Let me be very clear - I'm not suggesting Mr Richardson is a fascist. But take these precise views, add the slightest hint of radicalism to them, and what you'd end up with is a creed that is formally indistinguishable from the brownshirts of old.

Tuesday, 19 May 2009

Tell Me Lies about Vietnam

Where else but in The Australian do we see a shameless attempt to re-fight old culture wars, and bring back to life the long-since discredited spectre of the 'domino theory'? A fellow named Colebatch has decided that the domino theory was 'largely borne out' in events in South East Asia and Eastern Europe. Colebatch avers that we cannot allow 'Western military defeat' in Afghanistan, whatever this means, as Europe, having a large minority of Muslims, would be in strife - 'jihadist elements would be encouraged everywhere.'

This is the sort of imperialist bullshit that one expects to find on the stupidest of right-wing blogs (or in The Australian). There are lies and distortions from almost the first line. Take the claim that the domino theory was demonstrated in 1975, because 'Cambodia and Laos fell as, and plainly because, Saigon fell'. Putting aside the mass carnage wrought by US forces on all three Indochinese countries in this period, (strengthening support for the Khmer Rouge in particular), Cambodia went down the revolutionary path in spite of the Communists winning the war in Vietnam. It was actually the latter who eventually liberated Cambodia in 1979. Opposition between Vietnam and Cambodia was itself sympomatic of the Sino-Soviet split, wherein Cambodia was backed by China (and armed by Western Europe and the US), whilst the Vietnamese were backed by the Soviets. Hardly an example of 'domino theory'.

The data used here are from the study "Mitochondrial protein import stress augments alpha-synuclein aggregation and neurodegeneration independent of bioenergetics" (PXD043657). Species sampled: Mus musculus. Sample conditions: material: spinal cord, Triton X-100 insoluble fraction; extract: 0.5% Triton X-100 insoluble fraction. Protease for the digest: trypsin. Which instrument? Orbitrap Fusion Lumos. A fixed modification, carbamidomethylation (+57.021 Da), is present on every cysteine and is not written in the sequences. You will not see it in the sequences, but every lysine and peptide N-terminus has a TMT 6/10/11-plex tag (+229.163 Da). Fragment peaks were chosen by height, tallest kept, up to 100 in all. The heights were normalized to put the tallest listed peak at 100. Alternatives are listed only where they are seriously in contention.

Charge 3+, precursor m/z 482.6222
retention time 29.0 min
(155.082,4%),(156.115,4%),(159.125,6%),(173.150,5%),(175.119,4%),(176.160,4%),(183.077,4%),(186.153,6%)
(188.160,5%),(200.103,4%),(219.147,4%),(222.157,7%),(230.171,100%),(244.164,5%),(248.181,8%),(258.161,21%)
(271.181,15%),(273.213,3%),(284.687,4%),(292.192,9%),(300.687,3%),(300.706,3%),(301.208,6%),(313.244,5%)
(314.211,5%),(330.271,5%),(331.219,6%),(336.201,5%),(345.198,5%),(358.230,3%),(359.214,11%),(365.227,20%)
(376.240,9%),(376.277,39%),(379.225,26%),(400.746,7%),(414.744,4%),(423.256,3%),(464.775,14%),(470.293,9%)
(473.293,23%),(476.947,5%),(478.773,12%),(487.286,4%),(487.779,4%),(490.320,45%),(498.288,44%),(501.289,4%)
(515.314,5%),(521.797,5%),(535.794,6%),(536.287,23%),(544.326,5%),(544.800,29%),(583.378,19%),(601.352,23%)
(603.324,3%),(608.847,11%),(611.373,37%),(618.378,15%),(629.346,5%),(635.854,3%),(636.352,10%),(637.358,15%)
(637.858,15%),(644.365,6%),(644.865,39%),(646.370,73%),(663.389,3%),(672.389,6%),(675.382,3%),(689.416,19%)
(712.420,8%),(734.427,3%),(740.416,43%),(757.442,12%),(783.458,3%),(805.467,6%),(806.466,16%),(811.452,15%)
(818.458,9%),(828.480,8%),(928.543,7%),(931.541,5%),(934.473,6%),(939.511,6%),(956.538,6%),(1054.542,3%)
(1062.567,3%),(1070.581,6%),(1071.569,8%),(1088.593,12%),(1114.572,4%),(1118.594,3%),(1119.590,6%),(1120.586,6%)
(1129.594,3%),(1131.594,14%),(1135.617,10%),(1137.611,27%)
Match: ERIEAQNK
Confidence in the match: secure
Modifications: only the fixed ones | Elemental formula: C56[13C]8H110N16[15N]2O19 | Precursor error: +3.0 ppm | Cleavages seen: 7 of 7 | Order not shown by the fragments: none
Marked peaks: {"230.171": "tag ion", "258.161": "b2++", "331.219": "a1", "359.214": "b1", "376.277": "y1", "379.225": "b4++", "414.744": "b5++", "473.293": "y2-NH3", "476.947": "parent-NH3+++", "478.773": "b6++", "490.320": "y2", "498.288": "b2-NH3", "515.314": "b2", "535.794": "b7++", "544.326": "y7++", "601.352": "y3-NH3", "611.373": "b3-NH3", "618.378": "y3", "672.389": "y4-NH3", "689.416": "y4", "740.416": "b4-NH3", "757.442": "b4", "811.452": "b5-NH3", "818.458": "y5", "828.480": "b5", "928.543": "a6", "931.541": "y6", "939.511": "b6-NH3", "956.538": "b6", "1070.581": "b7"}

This shoddy, dishonest logic is at work throughout the piece, where Colebatch makes vague and sinister claims that defeat in Afghanistan (a campaign largely concerned with aerial bombings these days) will have 'consequences' for the West, because of the latter's supposedly latent radical Muslim population. In addition to the shameless bigotry, Colebatch insists that this scenario 'puts Australia's commitment of an additional 450 troops there into perspective'.

Indeed it does, but not in the way that Colebatch thinks. Once the 'good war' to Iraq's fiasco, Afghanistan has, for a long time, been a 'quagmire', where Coalition forces have supported all manner of butchers, warlords, and (despite official rhetoric) Islamists, for reasons that were dubious in the beginning, and utterly unjustifiable now. Casuistry such as the domino theory aside, there can be no military solutions to what are longstanding political problems.